Follow up to the 2004's Red Dead Revolver, Red Dead Redemption is a Western epic, set at the turn of the 20th century when the lawless and chaotic badlands began to give way to the expanding reach of government and the spread of the Industrial Age.
Red Dead Redemption recreates the American West at the turn of the 20th century: a violent and turbulent time of rapid growth and change. Players become the partially reformed outlaw John Marston; blackmailed by the government, his family threatened as he is forced to traverse the vast and unforgiving expanses of the Western frontier in search of members of his former gang. In a dangerous world full of opportunistic criminals, corrupt officials and settlers battling the elements in a struggle to survive, Marston’s journey takes him from the dusty and lawless frontier to the civilized towns of the North, and down into a Mexico on the brink of a full-scale civil war.
Utilizing Rockstar's proprietary Rockstar Advanced Game Engine (RAGE), Red Dead Redemption features an open-world environment for players to explore, including frontier towns, rolling prairies teeming with wildlife, and perilous mountain passes - each packed with an endless flow of varied distractions. Along the way, players will experience the heat of gunfights and battles, meet a host of unique characters, struggle against the harshness of one of the world’s last remaining wildernesses, and ultimately pick their own precarious path through an epic story about the death of the Wild West and the gunslingers that inhabited it.
The turn of the 20th century – the period in which Red Dead Redemption is set - was a tumultuous time of change; as technology and industrialism brought on the death of the old, wild Western frontier of the 1800’s, the Native American population was decimated and relegated to military-style reservations, and the American people extended the nation’s boundaries as far as California, Oregon and Alaska.
What tends to get lost in the romanticism of the era’s wild steeds, picturesque plains, dusty saloons and tumbleweeds – is the abject savagery and treacherousness of the West – and particularly in those twilight years.
Unlike the pure fantasy of most videogames, the conditions that amount to Red Dead Redemption’s backstory – changed man, former outlaw John Marston being strong-armed back into a life of violence by a desperate and underhanded government agency – are very real.
The True West series will offer up, for the first time, just a bit of the historical insight unearthed and detailed by our interal Research department during the development of Red Dead Redemption to help ensure as authentic an experience as possible. In the coming months, we will be exploring a wide array of intriguing true touchstones of the last days of the wild West that we hope you all find as fascinating as we do.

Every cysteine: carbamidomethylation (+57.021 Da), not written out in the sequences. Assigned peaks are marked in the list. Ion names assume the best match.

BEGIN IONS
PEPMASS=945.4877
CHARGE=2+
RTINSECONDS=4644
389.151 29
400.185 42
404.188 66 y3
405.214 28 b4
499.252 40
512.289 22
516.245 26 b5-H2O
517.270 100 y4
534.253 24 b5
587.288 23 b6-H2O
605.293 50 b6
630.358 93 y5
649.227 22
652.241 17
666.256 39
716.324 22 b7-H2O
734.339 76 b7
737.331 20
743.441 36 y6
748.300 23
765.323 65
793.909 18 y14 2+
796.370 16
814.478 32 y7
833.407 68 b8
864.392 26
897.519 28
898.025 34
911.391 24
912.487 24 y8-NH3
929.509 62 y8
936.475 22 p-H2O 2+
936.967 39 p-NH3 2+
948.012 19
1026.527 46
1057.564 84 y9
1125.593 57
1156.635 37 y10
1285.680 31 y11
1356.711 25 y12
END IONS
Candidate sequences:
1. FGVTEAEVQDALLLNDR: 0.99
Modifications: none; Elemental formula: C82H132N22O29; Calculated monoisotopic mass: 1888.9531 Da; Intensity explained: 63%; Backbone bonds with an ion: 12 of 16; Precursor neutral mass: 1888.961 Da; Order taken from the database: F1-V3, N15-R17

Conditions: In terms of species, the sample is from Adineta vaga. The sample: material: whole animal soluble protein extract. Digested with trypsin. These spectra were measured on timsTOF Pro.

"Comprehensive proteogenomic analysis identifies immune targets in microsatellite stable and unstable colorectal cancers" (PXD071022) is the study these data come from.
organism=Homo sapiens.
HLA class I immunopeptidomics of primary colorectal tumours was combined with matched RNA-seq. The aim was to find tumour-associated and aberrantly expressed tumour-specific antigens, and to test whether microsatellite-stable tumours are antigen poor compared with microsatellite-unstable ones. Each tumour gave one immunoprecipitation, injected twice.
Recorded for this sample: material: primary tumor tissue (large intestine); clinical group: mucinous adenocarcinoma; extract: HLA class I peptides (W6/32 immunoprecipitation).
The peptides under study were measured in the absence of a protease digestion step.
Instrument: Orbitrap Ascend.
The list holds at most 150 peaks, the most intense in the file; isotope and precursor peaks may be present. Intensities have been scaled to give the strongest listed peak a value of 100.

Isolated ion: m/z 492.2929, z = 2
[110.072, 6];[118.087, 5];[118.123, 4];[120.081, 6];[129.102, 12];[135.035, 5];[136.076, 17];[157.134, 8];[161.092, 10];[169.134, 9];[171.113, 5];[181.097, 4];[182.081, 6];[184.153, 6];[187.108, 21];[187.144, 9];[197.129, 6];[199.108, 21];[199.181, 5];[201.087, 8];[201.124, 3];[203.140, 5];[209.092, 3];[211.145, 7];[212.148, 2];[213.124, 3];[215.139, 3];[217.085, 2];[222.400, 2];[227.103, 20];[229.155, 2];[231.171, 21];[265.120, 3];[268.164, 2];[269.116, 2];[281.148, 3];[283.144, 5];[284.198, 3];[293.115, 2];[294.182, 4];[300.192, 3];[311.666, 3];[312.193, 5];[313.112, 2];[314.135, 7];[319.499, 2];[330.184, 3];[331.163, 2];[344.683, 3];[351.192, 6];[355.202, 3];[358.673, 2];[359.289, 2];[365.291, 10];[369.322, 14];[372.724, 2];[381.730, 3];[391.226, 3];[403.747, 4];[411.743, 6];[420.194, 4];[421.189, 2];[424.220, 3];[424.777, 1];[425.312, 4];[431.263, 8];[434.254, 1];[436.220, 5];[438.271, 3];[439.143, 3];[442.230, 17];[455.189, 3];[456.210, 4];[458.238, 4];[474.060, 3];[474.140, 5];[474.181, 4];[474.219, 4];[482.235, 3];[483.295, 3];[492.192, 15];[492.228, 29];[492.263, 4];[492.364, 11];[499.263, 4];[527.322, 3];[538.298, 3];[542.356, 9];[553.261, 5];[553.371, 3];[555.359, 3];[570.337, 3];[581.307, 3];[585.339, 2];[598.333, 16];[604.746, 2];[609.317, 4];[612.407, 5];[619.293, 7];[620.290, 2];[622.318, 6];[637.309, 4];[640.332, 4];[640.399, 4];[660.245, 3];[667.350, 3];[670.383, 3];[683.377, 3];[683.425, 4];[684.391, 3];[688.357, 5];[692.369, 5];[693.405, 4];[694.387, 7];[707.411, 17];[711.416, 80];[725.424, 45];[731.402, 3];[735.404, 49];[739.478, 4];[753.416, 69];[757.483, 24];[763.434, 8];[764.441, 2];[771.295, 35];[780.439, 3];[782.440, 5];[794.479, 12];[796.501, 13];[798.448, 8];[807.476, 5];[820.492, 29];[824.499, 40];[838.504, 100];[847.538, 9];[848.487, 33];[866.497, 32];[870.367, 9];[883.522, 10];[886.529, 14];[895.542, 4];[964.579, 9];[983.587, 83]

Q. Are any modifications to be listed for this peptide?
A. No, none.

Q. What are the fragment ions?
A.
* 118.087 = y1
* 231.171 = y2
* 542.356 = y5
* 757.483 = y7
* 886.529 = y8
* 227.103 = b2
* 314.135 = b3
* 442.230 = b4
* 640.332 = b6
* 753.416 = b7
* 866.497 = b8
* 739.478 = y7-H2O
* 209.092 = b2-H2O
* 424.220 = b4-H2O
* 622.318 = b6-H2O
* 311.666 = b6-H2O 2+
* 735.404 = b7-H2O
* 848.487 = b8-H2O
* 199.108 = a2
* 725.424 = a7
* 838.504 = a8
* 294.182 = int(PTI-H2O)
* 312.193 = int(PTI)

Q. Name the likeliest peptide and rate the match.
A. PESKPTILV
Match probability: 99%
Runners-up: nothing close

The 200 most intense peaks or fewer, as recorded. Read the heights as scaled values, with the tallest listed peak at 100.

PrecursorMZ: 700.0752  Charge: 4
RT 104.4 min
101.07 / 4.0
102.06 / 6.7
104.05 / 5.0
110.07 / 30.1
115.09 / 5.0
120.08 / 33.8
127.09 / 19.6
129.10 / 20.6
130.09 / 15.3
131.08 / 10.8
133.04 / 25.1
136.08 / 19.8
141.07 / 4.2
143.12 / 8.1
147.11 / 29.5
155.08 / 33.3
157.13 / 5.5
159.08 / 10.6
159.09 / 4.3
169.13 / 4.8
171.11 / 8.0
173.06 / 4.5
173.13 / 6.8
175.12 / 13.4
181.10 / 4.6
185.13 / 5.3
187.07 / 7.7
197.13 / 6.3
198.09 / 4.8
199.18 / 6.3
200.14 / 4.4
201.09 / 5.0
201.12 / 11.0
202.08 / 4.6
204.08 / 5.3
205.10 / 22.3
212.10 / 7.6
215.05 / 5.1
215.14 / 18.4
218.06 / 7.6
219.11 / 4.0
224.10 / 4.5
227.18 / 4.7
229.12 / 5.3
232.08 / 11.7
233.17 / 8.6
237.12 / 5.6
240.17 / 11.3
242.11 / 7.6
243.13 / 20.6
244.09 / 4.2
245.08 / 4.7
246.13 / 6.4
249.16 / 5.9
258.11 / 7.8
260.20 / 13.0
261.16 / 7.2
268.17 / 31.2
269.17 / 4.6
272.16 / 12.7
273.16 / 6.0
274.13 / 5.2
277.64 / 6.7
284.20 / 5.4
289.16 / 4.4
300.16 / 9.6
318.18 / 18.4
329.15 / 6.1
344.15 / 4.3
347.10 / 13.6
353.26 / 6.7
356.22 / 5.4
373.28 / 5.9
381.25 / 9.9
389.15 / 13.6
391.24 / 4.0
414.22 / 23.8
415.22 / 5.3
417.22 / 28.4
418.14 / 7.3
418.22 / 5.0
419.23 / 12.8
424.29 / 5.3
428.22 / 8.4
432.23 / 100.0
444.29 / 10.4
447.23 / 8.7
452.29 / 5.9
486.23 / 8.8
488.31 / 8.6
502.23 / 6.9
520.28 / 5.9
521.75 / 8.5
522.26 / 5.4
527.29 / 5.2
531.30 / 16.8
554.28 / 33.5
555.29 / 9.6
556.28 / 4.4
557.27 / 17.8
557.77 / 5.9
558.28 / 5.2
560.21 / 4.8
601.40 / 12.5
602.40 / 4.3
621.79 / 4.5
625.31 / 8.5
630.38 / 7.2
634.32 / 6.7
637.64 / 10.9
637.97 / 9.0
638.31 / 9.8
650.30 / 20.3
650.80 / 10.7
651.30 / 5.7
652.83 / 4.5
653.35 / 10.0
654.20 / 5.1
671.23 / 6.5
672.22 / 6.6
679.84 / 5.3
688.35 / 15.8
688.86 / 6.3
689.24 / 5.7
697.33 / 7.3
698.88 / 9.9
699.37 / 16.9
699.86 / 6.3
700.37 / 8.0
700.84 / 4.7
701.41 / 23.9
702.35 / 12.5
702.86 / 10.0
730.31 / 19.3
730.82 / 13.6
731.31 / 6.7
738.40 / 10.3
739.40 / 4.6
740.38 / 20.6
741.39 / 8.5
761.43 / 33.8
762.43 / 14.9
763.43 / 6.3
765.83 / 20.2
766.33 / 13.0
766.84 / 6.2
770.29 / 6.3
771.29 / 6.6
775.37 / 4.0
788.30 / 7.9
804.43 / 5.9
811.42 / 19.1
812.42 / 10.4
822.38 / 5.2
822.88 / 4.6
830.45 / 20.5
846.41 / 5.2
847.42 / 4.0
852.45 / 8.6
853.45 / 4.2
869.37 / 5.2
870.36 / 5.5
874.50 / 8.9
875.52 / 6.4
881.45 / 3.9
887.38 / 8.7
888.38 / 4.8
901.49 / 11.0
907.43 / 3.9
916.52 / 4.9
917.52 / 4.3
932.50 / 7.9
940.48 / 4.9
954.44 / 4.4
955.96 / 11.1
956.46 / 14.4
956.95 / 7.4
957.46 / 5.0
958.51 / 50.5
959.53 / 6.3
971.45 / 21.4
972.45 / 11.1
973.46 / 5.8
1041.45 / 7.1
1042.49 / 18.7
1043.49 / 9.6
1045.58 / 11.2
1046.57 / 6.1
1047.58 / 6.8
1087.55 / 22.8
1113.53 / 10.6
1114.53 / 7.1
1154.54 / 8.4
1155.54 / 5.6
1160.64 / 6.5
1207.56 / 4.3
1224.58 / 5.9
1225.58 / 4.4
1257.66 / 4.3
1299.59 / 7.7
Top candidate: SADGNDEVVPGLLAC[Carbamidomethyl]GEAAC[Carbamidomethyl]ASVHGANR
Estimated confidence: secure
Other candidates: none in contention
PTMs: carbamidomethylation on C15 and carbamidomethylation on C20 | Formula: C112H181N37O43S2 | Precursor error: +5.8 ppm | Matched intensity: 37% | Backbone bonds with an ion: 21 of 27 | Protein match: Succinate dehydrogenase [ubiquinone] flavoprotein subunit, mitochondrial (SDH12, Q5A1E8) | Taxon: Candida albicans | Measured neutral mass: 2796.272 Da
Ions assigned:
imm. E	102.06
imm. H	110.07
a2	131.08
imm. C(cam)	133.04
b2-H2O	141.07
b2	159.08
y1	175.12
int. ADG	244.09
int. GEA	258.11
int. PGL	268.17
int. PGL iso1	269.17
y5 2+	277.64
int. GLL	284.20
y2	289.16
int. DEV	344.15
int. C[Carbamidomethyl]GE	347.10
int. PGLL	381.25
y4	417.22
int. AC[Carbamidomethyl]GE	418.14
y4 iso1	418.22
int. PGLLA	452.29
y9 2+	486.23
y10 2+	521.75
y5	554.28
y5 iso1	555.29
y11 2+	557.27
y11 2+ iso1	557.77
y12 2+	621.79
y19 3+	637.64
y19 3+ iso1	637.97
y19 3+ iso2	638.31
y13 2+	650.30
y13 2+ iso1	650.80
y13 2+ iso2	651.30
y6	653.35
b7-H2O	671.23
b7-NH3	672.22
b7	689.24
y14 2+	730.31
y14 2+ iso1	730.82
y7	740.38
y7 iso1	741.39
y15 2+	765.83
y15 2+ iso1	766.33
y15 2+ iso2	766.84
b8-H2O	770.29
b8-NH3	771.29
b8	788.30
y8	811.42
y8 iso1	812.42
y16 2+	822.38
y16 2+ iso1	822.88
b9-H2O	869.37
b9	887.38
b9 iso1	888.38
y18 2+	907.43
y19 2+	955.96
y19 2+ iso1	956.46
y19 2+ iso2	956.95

Today we introduce the series with “Bad Guys Gone Good… and Vice Versa” – profiling a range of actual legendary heroes and villains from the Old West who responded to the new period of progress and potential prosperity by changing their ways, for better or worse. Bad guys turned tame, good guys gone bad, and a few who managed to exploit their own legends for fame and profit.
Part One: Frank James, brother of Jesse (1843-1915)
The Bad Old Days
It was a small step from their dislike for the Man (aka the Union Army), to their life of violence and grand larceny. Forming the James-Younger gang with Jesse, Cole Younger and Cole’s three brothers, they embarked on a seven-year spree of murder and armed robbery.
A disastrous attempt on a Minnesota bank broke up the James-Younger crew. When his brother Jesse was killed by their friend Bob Ford, Frank personally turned himself in to the Governor of Missouri after 20+ years of mayhem.
A Changed Man?
Thanks to the showmanship pioneered by Buffalo Bill Cody, Frank and his friend Cole Younger found an eager market for sensationalizing the daring exploits of the bad old days, so they formed The Cole Younger and Frank James Wild West Company and began touring in 1903. When not ripping off his own legacy for prurient dime-store novel readers, Frank pursued an odd jumbling of jobs: from shoe salesman to lecturer, and from AT&T operator to burlesque theater ticket-taker to betting commissioner in New Orleans. A modest farm owner at the time of his death, Frank passed away in 1915.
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